Church discipline and the ways in which it was implemented offers an important window on to the relations between churchmen and lay people. But historians need to understand what ‘discipline’ meant within a medieval context: rather than seeing it solely as to do with repression, it was a key concept in the productive government and shepherding of the Christian community, directed toward salvation. This chapter examines the historiographical challenges of understanding church discipline across the whole middle ages, focussing particularly on the role of the bishop; and it argues that aspects which are often thought to date only from the later middle ages can in fact be found much earlier.
Amy G. Remensnyder
This chapter examines the geographical, conceptual, and spiritual boundaries between Christendom and Islam in the middle ages, focussing on Iberia and the Levant. It notes that the demarcated divisions on modern maps may mislead us: medieval people did not conceive of the separation of faith and space in such clearly bounded ways. It explores the ideologies of Christian conquest, exploring how in the Christian kingdoms of Iberia, a notional Visigothic past of Christian dominance was drawn upon in much later centuries, creating a belief in a justified ‘reconquest’, while in the Levant, Latin settlers articulated a deep Christian past for what they increasingly called the ‘Holy Land’. The chapter also discusses the techniques by which conquered lands were made ‘Christian’—through church building for example, but also through the imaginative boundaries between Christian and Muslim. However, the lived reality was always more complex, as Christians, Muslims and Jews had long co-existed in these regions and the physical boundaries between Islam and Christendom were porous.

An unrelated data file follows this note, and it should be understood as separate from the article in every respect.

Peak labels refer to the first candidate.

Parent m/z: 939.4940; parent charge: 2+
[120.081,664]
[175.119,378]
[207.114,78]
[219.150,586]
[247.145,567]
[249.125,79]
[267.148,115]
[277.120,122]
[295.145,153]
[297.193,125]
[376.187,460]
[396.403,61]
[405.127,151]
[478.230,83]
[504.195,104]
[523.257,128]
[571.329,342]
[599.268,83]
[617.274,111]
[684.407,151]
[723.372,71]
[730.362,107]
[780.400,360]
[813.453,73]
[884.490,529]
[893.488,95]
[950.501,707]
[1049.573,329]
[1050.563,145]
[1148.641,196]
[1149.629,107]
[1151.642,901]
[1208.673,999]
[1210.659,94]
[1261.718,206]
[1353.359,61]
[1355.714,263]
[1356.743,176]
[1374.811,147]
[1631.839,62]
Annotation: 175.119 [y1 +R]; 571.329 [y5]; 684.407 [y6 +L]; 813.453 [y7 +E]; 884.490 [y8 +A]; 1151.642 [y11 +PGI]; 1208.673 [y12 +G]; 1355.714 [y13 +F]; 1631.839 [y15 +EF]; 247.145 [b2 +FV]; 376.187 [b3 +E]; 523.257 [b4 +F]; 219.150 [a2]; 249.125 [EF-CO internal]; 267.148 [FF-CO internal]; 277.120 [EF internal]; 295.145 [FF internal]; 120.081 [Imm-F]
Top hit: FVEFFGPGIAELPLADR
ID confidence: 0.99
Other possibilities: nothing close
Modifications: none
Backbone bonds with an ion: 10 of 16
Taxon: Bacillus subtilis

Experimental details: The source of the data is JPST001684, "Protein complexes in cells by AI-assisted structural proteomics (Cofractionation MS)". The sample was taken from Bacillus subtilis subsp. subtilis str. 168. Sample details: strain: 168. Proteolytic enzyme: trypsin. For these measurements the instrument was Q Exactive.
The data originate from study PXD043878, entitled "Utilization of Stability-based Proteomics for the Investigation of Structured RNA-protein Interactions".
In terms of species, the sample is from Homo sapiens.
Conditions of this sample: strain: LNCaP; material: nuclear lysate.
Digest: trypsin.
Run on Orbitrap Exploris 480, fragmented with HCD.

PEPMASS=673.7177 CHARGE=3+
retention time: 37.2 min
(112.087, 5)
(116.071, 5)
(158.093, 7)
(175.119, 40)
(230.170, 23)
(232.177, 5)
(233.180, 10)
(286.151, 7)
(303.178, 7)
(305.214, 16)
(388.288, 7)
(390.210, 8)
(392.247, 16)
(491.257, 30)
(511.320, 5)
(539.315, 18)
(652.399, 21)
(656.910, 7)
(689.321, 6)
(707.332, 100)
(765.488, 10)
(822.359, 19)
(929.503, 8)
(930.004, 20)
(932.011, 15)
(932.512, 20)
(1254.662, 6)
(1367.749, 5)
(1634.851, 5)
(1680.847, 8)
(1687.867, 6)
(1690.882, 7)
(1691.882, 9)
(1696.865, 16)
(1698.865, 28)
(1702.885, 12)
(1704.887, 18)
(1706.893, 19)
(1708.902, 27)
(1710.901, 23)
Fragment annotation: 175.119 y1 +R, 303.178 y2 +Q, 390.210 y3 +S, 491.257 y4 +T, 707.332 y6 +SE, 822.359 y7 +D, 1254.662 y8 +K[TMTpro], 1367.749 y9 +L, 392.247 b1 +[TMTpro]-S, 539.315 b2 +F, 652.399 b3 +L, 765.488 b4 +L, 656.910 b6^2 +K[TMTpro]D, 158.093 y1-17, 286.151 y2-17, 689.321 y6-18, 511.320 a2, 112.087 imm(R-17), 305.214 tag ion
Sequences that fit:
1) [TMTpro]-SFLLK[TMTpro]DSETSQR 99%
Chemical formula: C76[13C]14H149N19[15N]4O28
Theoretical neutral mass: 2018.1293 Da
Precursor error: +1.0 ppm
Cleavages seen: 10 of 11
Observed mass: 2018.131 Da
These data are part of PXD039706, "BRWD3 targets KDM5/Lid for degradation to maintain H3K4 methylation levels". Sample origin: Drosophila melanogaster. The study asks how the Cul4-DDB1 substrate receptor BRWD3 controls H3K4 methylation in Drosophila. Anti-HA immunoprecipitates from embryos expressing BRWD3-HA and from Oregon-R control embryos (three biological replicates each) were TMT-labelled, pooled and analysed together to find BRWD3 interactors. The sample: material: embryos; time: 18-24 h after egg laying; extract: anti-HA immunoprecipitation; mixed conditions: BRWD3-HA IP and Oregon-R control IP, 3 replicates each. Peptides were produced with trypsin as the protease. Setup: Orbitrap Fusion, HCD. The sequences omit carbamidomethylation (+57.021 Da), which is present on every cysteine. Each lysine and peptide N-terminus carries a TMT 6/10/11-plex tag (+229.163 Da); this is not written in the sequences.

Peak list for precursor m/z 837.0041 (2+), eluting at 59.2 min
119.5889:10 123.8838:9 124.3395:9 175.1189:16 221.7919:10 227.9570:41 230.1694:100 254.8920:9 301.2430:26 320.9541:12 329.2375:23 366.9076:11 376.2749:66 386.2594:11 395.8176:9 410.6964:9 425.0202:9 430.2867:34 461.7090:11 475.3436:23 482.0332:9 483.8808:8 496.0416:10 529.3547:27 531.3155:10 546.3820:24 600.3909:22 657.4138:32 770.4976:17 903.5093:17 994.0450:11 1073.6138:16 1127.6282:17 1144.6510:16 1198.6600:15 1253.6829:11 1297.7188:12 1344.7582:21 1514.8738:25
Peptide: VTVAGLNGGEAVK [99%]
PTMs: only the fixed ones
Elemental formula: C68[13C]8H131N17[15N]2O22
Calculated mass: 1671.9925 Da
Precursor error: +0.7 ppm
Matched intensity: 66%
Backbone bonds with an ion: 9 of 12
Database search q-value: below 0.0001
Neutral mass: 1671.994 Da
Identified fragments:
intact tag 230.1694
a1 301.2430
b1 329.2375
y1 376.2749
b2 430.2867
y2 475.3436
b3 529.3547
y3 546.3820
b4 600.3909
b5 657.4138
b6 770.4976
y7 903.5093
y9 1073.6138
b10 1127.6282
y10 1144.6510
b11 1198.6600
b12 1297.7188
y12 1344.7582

David J. Collins S.J.
This chapter reviews major themes in the history of Western Christianity from the onset of the Western Schism (1378) to the opening of the Council of Trent (1345). Topics include late medieval reform movements, trends in lay religious belief and activity, the papacy and conciliarism, the dominant schools of philosophical and theological thought, heresy and orthodoxy, Renaissance humanism, the early Protestant Reformation and contemporaneous Catholic renewal, and the relationship between Church and state. The scope of the chapter encompasses developments within Western Christianity as well as in its relationship to Eastern Christianity, Judaism, and Islam, as well as its expansion into Asia, Africa, and the Americas. The chapter also considers the effects of general historiographical developments over the last century on church history, such as overarching trends within intellectual and institutional history on the one hand and social and cultural history on the other.
Grado Giovanni Merlo